Micchāmi Dukkaḍaṃ (मिच्छामि दुक्कडम्)
is an ancient Indian phrase, which is translated from Prakrit to literally mean “may all the evil that has been done be fruitless.” It is commonly used to seek forgiveness and to mean, “If I have offended you in any way, knowingly or unknowingly, in thought, word or deed, then I seek your forgiveness.”
It is used widely in the Jain religion on the last day (Samvatsari or Kshamavani) of Paryushana, the most important annual holy event of the Jain calendar. As a matter of ritual, Jains greet their friends and relatives on this last day with Micchāmi Dukkaḍaṃ, seeking their forgiveness. No private quarrel or dispute should be carried beyond this time. The importance of forgiveness in Jainism may be compared to the importance of forgiveness in other religions.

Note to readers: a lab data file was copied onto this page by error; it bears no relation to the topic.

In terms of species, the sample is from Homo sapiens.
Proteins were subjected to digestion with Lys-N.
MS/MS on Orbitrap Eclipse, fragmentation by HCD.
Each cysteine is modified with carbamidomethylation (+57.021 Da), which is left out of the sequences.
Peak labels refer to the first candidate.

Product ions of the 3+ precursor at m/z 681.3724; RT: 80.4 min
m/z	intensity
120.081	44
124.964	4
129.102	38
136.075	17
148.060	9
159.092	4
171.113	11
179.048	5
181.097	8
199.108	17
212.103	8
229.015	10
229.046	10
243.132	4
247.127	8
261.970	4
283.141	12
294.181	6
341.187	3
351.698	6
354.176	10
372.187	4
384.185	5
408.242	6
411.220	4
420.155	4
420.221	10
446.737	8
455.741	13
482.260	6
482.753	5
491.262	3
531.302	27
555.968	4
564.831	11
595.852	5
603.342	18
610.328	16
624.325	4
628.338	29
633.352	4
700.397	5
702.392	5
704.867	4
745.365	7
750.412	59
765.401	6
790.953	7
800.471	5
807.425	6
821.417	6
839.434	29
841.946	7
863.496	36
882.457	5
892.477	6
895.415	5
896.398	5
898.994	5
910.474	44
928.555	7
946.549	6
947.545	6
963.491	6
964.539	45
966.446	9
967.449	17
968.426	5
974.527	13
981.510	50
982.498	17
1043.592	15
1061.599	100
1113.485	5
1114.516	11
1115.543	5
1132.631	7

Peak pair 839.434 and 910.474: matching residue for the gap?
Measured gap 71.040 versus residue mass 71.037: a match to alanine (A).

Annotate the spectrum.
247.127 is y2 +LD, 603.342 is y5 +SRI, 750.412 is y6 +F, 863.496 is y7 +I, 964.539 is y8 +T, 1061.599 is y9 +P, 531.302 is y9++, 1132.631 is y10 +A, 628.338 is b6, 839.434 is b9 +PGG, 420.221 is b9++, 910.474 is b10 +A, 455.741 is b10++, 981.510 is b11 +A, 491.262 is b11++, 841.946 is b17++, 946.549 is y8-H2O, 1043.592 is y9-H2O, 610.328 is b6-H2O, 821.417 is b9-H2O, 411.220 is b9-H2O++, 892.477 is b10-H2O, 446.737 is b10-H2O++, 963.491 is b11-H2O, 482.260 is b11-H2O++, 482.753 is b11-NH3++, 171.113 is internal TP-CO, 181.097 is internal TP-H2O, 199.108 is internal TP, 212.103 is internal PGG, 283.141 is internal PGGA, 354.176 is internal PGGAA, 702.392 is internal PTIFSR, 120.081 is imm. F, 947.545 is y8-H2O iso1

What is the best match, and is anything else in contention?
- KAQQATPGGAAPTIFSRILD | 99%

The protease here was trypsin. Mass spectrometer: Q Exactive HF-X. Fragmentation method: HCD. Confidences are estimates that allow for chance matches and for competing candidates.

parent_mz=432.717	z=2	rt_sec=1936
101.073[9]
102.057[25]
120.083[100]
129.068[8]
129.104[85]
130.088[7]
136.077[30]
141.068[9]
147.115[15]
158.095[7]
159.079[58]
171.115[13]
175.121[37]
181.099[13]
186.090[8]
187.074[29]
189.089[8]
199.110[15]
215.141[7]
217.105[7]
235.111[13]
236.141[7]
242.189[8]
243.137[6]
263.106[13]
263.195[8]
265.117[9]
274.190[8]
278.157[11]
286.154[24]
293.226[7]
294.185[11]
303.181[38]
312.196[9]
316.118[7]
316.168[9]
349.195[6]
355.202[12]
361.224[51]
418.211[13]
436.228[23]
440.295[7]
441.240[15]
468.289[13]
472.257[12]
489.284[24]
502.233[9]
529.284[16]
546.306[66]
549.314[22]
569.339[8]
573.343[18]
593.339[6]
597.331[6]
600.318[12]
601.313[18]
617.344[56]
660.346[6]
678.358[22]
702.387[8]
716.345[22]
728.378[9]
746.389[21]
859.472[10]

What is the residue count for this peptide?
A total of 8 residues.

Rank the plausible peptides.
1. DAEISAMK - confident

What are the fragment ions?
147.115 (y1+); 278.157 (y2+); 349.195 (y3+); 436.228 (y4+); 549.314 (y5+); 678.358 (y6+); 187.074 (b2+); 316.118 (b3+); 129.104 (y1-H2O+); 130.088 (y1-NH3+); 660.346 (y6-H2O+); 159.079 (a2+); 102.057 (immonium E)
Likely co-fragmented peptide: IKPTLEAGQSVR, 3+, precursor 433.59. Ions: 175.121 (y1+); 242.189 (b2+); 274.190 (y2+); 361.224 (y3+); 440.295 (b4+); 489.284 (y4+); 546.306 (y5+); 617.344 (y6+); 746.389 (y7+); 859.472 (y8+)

The phrase is also used by Jains throughout the year when a person makes a mistake, or recollects making one in everyday life, or when asking for forgiveness in advance for inadvertent ones.
Complete Micchāmi Dukkaḍaṃ meaning by shloka
khāmemi savva jīve
I forgive all living beings.
savve jīvā khamaṃtu me
May all souls forgive me,
mittī me savva-bhūesu
I am on friendly terms with all,
veraṃ majjha na keṇa:i
I have no animosity toward any soul.
please forgive my bad deeds done knowingly or unknowingly